Canadian Forest Service Publications
Relating aspen defoliation to changes in leaf area derived from field and satellite remote sensing data. 2003. Hall, R.J.; Fernandes, R.A.; Hogg, E.H.; Brandt, J.P.; Butson, C.R.; Case, B.S.; Leblanc, S.G. Canadian Journal of Remote Sensing 29(3): 299-313.
Available from: Northern Forestry Centre
Catalog ID: 22481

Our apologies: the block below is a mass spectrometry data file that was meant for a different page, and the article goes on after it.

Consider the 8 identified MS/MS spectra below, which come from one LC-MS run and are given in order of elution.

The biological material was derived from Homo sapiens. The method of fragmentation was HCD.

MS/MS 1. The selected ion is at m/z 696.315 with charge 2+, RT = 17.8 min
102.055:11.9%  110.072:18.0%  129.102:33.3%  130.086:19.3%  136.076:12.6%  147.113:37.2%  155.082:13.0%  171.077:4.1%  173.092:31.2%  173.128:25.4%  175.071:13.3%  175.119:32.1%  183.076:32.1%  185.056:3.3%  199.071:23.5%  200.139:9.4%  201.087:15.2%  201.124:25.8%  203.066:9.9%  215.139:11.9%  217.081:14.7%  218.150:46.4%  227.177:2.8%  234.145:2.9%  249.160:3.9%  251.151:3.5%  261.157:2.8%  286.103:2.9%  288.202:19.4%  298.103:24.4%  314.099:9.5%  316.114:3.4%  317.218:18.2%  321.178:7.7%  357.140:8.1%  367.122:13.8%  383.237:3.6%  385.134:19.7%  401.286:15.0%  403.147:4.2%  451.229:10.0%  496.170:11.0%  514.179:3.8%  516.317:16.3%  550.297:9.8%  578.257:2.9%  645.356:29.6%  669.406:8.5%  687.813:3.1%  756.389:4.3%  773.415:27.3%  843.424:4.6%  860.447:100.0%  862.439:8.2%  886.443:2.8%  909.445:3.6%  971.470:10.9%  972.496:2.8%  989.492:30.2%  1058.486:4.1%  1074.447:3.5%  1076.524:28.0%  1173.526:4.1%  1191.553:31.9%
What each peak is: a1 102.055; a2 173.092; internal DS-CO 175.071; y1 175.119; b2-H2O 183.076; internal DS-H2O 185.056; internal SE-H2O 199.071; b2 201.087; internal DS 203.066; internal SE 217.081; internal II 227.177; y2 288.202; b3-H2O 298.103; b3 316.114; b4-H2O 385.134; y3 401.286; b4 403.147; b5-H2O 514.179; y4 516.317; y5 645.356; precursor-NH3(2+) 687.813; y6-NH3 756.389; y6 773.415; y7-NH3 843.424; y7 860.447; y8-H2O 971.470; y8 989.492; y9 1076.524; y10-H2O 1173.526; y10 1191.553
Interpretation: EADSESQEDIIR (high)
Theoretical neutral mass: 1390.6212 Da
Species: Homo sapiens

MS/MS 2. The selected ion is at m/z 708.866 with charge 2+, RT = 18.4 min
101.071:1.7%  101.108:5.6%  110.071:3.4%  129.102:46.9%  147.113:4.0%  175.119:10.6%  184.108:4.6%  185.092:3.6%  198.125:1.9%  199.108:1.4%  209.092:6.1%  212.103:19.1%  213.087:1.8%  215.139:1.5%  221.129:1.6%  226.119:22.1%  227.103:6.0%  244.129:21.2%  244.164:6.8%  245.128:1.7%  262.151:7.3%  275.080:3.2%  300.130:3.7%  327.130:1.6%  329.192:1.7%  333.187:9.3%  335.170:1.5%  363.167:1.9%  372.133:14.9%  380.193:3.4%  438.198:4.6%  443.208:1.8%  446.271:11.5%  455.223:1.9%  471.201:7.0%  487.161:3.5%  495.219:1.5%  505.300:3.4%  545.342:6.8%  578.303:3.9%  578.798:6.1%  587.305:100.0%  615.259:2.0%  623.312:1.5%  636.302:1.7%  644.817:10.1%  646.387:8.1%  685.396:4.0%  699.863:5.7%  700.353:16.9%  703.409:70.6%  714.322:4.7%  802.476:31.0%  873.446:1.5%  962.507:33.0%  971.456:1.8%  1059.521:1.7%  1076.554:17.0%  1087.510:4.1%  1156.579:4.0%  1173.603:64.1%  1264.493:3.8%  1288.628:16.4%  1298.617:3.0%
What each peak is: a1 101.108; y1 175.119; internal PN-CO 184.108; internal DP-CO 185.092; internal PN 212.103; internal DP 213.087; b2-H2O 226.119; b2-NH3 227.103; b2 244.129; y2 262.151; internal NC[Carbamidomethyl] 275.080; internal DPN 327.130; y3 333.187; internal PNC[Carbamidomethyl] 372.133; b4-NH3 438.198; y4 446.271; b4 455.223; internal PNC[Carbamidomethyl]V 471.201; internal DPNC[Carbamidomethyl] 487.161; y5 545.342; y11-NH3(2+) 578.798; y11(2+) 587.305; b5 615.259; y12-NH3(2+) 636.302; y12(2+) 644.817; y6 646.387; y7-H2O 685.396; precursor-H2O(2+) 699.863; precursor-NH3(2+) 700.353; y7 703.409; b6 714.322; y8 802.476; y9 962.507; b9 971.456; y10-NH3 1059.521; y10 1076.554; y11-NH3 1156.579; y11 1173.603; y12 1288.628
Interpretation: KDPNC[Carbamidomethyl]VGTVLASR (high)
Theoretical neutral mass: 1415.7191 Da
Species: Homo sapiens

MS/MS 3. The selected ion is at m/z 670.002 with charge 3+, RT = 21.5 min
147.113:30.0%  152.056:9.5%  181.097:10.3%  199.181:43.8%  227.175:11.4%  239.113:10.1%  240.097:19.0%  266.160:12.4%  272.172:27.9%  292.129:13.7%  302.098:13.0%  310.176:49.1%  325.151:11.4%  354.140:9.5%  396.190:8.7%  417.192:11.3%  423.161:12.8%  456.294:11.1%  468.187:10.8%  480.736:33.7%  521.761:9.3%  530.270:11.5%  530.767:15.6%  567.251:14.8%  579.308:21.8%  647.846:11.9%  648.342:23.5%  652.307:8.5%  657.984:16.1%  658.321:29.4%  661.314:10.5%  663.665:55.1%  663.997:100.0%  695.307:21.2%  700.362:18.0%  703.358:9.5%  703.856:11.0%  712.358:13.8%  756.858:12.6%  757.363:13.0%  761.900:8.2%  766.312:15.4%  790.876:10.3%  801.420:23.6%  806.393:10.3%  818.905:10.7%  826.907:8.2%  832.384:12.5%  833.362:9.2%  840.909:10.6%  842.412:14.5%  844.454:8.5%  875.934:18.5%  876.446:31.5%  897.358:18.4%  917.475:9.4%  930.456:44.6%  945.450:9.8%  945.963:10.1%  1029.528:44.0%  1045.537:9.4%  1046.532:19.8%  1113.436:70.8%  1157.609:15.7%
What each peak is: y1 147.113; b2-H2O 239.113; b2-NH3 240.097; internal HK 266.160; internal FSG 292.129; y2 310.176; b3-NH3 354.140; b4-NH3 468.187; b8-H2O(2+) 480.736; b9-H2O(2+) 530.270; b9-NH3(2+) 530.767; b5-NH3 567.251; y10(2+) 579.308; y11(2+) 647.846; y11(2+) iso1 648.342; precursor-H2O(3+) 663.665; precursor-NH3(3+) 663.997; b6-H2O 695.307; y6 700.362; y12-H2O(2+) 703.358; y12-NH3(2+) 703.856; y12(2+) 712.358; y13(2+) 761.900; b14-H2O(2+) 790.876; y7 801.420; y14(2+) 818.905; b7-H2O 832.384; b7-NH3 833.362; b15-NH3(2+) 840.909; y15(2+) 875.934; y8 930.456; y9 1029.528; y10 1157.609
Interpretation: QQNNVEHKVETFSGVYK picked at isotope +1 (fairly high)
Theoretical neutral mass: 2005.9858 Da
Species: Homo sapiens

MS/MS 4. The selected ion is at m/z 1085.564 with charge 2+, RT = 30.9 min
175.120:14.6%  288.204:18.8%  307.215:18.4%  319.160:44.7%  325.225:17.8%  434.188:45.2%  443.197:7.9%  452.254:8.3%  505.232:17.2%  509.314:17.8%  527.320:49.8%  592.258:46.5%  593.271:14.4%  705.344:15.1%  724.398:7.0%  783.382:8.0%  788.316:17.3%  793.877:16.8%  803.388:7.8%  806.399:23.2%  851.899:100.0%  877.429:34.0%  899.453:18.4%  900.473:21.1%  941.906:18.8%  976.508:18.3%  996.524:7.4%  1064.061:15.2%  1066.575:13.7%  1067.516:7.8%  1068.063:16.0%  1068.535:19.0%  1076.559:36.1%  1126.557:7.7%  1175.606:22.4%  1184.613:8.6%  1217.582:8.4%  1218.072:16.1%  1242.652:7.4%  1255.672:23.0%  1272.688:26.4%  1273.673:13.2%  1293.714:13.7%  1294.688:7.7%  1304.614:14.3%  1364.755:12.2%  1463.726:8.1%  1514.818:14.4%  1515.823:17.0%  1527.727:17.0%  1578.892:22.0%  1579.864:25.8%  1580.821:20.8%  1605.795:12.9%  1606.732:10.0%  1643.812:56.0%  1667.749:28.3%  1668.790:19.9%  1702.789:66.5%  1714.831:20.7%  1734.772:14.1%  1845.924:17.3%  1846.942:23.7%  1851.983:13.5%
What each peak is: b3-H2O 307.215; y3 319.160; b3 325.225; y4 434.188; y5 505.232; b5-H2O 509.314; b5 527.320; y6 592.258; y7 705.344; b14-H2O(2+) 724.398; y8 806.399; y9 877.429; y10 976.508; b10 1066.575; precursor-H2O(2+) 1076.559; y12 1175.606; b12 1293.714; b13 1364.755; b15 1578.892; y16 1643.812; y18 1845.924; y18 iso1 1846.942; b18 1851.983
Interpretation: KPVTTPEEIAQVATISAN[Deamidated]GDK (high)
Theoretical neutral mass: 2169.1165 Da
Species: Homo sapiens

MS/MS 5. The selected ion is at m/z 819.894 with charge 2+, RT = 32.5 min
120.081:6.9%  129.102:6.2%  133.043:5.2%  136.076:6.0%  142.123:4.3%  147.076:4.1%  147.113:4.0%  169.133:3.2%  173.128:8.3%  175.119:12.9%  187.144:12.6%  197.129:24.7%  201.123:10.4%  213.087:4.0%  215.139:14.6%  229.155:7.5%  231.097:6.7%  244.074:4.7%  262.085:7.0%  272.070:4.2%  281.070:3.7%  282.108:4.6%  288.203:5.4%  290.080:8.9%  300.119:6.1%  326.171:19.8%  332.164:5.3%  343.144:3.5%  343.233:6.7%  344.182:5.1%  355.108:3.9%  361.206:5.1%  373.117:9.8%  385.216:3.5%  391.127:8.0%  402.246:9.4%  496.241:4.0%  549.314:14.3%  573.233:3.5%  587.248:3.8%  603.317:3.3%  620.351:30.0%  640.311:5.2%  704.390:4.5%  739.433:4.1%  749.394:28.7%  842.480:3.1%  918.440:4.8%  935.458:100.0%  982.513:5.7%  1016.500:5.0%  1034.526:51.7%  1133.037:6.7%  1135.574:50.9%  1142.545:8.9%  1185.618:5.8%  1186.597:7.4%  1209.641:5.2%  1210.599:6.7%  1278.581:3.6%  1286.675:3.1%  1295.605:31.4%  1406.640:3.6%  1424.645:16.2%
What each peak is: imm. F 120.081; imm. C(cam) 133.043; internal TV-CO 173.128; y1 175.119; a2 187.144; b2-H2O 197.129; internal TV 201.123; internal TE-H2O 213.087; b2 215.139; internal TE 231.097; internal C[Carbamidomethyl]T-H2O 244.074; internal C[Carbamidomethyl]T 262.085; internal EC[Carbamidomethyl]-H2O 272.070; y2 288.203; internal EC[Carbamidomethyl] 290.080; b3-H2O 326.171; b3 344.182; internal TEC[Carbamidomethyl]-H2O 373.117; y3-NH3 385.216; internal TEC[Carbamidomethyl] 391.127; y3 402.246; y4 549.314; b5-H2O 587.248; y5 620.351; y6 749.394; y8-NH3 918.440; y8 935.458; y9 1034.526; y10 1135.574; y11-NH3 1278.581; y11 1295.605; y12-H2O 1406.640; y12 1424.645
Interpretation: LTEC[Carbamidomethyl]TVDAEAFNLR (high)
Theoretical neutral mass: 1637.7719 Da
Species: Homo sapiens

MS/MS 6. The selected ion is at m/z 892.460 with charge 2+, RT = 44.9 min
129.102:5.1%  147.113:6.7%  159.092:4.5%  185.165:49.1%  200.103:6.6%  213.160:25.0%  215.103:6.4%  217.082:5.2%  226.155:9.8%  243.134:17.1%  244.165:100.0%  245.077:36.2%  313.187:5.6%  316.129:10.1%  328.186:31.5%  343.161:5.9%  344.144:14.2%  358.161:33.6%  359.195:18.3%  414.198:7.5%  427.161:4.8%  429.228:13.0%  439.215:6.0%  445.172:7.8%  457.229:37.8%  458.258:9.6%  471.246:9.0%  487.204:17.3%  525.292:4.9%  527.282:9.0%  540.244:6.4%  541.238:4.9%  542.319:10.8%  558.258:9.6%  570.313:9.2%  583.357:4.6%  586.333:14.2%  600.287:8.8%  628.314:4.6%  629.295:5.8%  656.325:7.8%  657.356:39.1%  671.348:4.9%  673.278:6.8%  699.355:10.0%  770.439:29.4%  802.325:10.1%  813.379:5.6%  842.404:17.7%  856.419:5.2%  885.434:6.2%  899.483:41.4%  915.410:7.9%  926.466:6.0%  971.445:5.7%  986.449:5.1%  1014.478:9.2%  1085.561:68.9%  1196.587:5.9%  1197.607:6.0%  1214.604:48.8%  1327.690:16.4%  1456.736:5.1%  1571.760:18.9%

Trembling aspen is the most important deciduous species in the North American boreal forest for which methods are needed to consistently map and monitor insect defoliation patterns to assess impacts on aspen health and productivity. The loss of foliage due to insect defoliation results in changes to leaf area index (DLAI) that were studied from both field and satellite image data for a large aspen tortrix (Choristoneura conflictana (Wlk.)) outbreak in boreal forest aspen stands in northern Alberta. Field estimates of defoliation for stands undergoing various levels of defoliation severity and both allometric and optical LAI-2000 measurements of leaf area index were collected and related to Landsat enhanced thematic mapper plus (ETM+) image data representing before- and after-defoliation events. This study was undertaken as part of the Climate Change Impact on the Productivity and Health of Aspen (CIPHA) research initiative that is taking place in western Canada. Field estimates of DLAI followed defoliation trends but with substantial scatter that may be attributed to the use of allometric estimates of predefoliation LAI and the subjective nature of visual defoliation assessment. Change estimates derived from both Landsat ETM+ scenes were statistically correlated (correlation r = 0.84, probability P = 0.001) with percent defoliation. Such an approach may be used in the future to calibrate LAI algorithms to other defoliated areas or to map the temporal intensity of these events as they occur.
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